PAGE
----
The inaugural Ivey Sustainability Week, from Jan. 30 to Feb. 5, led by students of Ivey Business School, saw the highlighting of ties between sustainable practices and business success.
The event enabled students to learn about sustainable entrepreneurship, innovation, careers and research. It also showcased locally-sourced food as well as artists, musicians and guest speakers whose work illuminates the impact of human behaviour on the environment.
Students had the opportunity to participate in a global co-creation challenge event where they worked in teams to draft a sustainability guide for a developing country. The week concluded with a full-day conference called Roots, organized by the Ivey Social Impact Club, where students heard from global experts and entrepreneurs about how environmental, social and governance (ESG) factors can drive impact.
The event was part of an initiative organized by Ivey Honours Business Administration (HBA) Association sustainability directors Faith Bradshaw, Kiera Taylor, Firuza Huseynova and Kieran Bovingdon to encourage meaningful discussions about the values and societal systems that are contributing to the climate crisis. The event was supported by Ivey’s Centre for Building Sustainable Value (BSV).
“The inaugural sustainability week aimed to bring issues of sustainability to the forefront of the Ivey conversation, helping students understand the inextricable link between climate justice and business success,” said Bradshaw, an HBA’24 candidate.
One inspirational message from the event was the importance of asking difficult questions about our future. Kelly Greene, a multimedia artist and Western’s first Indigenous artist-in-residence, shared how she uses visual art to make statements about humans’ reliance on the Earth and the environmental harm they’ve contributed, in hope of creating change.
Greene said her tagline, ‘How future business is conducted will determine humanity’s survival’, was inspired by Indigenous artist and environmental activist Oren Lyons’ call for humans to change their values in order to survive. She showed photos of more than a dozen pieces of art over three decades and discussed the messages she hoped to convey. Greene shared how, through her art, she expressed her feelings on colonization and capitalism, industrialism, residential schools, the Earth’s destruction and endangered species, such as bees.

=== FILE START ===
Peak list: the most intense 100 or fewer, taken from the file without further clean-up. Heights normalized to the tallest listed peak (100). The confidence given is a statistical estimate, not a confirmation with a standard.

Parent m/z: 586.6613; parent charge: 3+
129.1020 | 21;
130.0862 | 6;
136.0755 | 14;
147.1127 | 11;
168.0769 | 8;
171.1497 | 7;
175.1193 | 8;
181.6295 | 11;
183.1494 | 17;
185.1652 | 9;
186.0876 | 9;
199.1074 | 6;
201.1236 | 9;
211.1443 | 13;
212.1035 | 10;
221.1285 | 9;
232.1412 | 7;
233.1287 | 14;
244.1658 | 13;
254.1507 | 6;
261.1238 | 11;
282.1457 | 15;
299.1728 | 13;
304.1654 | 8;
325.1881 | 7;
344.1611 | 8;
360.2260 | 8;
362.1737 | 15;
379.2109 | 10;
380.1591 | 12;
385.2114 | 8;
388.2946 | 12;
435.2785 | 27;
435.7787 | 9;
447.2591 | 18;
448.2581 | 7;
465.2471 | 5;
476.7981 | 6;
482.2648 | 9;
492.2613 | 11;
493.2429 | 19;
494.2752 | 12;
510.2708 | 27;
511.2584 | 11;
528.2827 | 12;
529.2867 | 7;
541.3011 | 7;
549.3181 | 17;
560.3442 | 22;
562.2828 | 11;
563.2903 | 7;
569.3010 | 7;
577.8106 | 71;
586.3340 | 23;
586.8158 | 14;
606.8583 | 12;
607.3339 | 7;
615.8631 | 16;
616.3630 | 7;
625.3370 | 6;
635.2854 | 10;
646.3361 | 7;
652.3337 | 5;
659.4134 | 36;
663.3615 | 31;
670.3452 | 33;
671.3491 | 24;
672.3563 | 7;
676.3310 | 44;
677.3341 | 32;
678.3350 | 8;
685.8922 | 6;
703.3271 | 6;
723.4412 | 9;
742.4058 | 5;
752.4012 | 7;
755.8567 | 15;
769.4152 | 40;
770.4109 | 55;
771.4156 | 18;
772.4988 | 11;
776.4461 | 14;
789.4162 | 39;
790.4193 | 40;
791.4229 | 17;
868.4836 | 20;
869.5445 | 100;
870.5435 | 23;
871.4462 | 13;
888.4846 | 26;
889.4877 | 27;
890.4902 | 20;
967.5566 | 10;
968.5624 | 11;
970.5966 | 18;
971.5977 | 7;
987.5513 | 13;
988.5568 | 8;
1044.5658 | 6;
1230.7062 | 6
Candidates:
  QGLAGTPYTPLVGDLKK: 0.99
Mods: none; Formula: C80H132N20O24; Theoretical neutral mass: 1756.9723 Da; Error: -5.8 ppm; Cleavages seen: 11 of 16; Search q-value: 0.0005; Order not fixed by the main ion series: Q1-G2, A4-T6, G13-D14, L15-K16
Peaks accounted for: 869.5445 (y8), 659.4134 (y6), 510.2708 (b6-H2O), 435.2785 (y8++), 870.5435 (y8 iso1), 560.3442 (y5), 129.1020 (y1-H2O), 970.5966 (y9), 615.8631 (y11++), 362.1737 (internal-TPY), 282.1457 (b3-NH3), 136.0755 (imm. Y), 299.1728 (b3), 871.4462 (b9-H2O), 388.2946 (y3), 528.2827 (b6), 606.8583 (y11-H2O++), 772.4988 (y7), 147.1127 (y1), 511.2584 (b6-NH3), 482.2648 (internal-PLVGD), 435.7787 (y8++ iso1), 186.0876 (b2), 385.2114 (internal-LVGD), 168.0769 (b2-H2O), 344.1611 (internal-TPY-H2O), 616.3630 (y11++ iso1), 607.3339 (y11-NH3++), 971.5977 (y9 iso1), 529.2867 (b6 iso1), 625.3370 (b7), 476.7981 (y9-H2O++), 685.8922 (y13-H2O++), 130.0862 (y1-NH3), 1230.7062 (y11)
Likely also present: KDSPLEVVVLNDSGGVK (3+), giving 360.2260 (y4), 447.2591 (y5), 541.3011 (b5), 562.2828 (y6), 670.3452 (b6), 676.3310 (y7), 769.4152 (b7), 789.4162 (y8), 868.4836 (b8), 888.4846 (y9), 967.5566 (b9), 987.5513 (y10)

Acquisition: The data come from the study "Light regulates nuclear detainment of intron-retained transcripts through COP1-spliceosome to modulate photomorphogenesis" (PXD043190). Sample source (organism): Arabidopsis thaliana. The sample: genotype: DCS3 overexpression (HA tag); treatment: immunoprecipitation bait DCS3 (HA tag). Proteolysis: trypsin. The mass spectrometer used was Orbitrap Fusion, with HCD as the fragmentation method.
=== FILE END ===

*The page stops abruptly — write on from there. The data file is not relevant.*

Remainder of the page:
Throughout the week, some of Greene’s artwork and that of other artists was displayed in the Grand Hall of the Ivey building. The art exhibition was curated by Western’s Public Arts Commission.
Finian Makepeace was the keynote speaker for the week. Makepeace is co-founder of the environmental non-profit organization Kiss the Ground, producer of the Kiss the Ground movie and a leader with the Regenerate America coalition aiming to influence agricultural policy to support regenerative agriculture. During his virtual address, Makepeace talked about the power of regenerative agriculture, which includes techniques such as cover cropping and reduced tillage to rebuild soil and help reverse global warming.
“It’s critical for you to know that we can shift the narrative,” he said. “Regenerating soil is the big win – the story we want to tell our children and grandchildren.”
During a session called ‘Looking Forward 100 Years’, the students brainstormed ways Ivey can become more sustainable in line with its new purpose, ‘Inspiring leaders for a sustainable and prosperous world’. Working in groups, the students considered ways the school and Ivey community members can reduce food waste and their carbon footprint and incorporate more sustainability content into the curriculum and events. Among the many ideas were an Ivey bus program, composting, creating a greenhouse or garden to grow produce, selling mystery bags of leftover food, reusable event decorations, and introducing a sub-branch of the Ivey Alumni Network that includes alumni in sustainability-focused roles.
The students also had a glimpse of the Ivey research that’s making an impact on sustainable business practices. During a panel session presented by the BSV Centre, seven Ivey faculty members shared how their research is contributing to the school becoming a thought leader on the critical sustainability challenges facing business and society.